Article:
Tuesday, September 14, 2010

So Long., farewell...

So I looked up movie deaths, and besides a bunch of gruesome horror movie deaths, this is one of the first pictures to come up. Poor Spock. He sacrificed himself to save so many. Anyway, I have decided to move my blogging "duties" here where I will be sharing space with two friends (and now, blogging buddies!(ugh)) I still hope to be doing much the same, but expand out a little into other parts of the pop culture wheel. A wheel, of course, that were aren't reinventing but we thought it might be a fun idea. So feel free to follow me over there if the feeling hits you.

Monday, September 6, 2010

My B-Movie Vacation

So here I am. I have been back from vacation, officially, for about an hour and a half. It was amazing, everything on my checklist and then some. Most of which involved, beaches, swimming, eating, and drinking. So, you know, amazing vacation. I even took in a few end-of-summer movies. Both of them falling strictly in the B-movie/exploitation vein.

Piranha (3D) (2010)

Truly embarrassing true confession time: we ended up seeing this movie three times in one week. Sadly its true. We went one late night. Then a friend came to the beachhouse to visit and we decided she needed to see it, then the same situation happened the next night with one more friend when we all decided he should see it as well. Up until now Monsoon Wedding was the only movie I had ever seen in an empty theater. Add Piranha to that list. Yes, there might have been alcohol involved, why do you ask? Anyway, this is probably exploitation in its truest form, it takes place during Spring Break, on a lake, and I won't reveal where the piranha come from because thats part of the "fun". There is a lot of blood and a lot of bare breasts. And it is ridiculous in the most fun way possible. I'm not kidding, this movie was audacious, and just plain crazy. Sure the two leads, one of which I will get to in a minute, were awful. But they were surrounded by the likes of Elisabeth Shue, still beautiful, Adam Scott, Ving Rhames, Christopher Lloyd-doing his best Doc Brown, Richard Dreyfuss in a super-brief role, and Jerry O'Connell, who deserves some sort of special recognition for his off-the-wall performance as a Joe Francis-like svengali running a "Girls Gone Wild" type of operation. It never, for a second, takes itself seriously. And in the greatest exploitation tradition pads its running time out with a tequila body shots and, I kid you not, water ballet. Its so nuts and so ridiculous, and so much fun at least to see with a group of people. I don't know how it will play in different conditions. I do know it probably didn't need to be 3D, but thats true for most movies.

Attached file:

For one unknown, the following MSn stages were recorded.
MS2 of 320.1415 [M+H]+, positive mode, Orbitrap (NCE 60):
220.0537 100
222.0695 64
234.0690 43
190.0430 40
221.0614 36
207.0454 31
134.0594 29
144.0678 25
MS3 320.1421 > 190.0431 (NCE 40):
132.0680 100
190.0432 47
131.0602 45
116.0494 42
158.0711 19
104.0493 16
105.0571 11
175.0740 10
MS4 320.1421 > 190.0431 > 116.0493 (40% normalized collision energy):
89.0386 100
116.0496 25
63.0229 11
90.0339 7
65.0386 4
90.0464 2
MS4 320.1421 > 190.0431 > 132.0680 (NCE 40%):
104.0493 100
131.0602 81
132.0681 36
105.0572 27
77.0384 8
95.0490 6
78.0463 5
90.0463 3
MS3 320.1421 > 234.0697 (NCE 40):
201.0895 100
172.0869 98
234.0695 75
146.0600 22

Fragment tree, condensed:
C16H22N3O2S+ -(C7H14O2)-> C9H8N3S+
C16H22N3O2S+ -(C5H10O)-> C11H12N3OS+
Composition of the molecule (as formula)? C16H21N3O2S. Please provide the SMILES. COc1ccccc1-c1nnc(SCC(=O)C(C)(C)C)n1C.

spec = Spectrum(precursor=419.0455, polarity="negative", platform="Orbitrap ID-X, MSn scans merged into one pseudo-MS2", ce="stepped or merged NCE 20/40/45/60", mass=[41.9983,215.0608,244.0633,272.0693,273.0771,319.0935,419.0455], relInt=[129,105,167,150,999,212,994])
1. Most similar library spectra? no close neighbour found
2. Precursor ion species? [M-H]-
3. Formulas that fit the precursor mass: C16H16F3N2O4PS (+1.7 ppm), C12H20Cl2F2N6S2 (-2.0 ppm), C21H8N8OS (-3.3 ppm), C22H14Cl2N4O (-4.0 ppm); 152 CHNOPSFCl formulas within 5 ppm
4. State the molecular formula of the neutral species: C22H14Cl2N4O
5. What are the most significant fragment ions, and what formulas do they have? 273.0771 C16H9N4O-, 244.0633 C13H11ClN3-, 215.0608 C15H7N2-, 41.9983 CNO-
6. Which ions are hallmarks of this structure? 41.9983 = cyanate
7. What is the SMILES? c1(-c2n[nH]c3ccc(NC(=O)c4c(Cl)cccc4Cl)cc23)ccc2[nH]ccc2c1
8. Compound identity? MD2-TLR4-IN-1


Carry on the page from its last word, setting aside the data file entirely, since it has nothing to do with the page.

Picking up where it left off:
A couple of interesting things:
This, of course, being a remake of one of the better Jaws ripoffs from the 70's, one thats actually great campy fun, made in 1978 and directed by a young Joe Dante through the Roger Corman factory. Although the reason the piranha exist is different in the remake than the government engineered ones in the original....its something even more ludicrous. Well, there are a couple little homages, from Richard Dreyfuss (as "Matt" in the credits) brief appearance, to Ving Rhames remarking that a body being pulled of the lake couldn't have been mutilated by a boat propeller, is just one of the many nods to the king of them all. Although, they pretty much remove the financial reasons for not closing down the town, even the Dante Piranha had a plot about a crooked real estate man who wouldn't shut down the river...there wasn't time for anything like that. Things moved at a pretty swift rate. But, the boat that Jerry O'Connell took out his crew to shoot for his videos was called the "Barracuda". This is funny only because there was actually another z-grade Jaws ripoff in 1978 also called, yup, Barracuda.

No joke.

Thats a deep cut right there. (Also, I found this truly niche-y blog, The Jaws Ripoff Blog" Which is devoted to these sorts of movies.)

So I mentioned the two teenaged leads. Well, the female "lead" was Jessica Szohr, who played Kelly, and she was truly awful. (Another exploitation flick mainstay: bad performances!) Well, the lead is someone I found out is on a show called the Vampire Diaries, believe me, he's no prize either. But his name is Steven R. McQueen (seriously) Check out this family tree:

Who's father, is Chad McQueen, also known as Dutch, the arguably a bigger dick than Johnny on the Cobra Kai in Karate Kid (also an Elisabeth Shue co-star! I wonder how that made her feel?)

And, their father and grandfather, happens to be a legend, of course, that's Steve McQueen:

Weird, huh?

Machete (2010)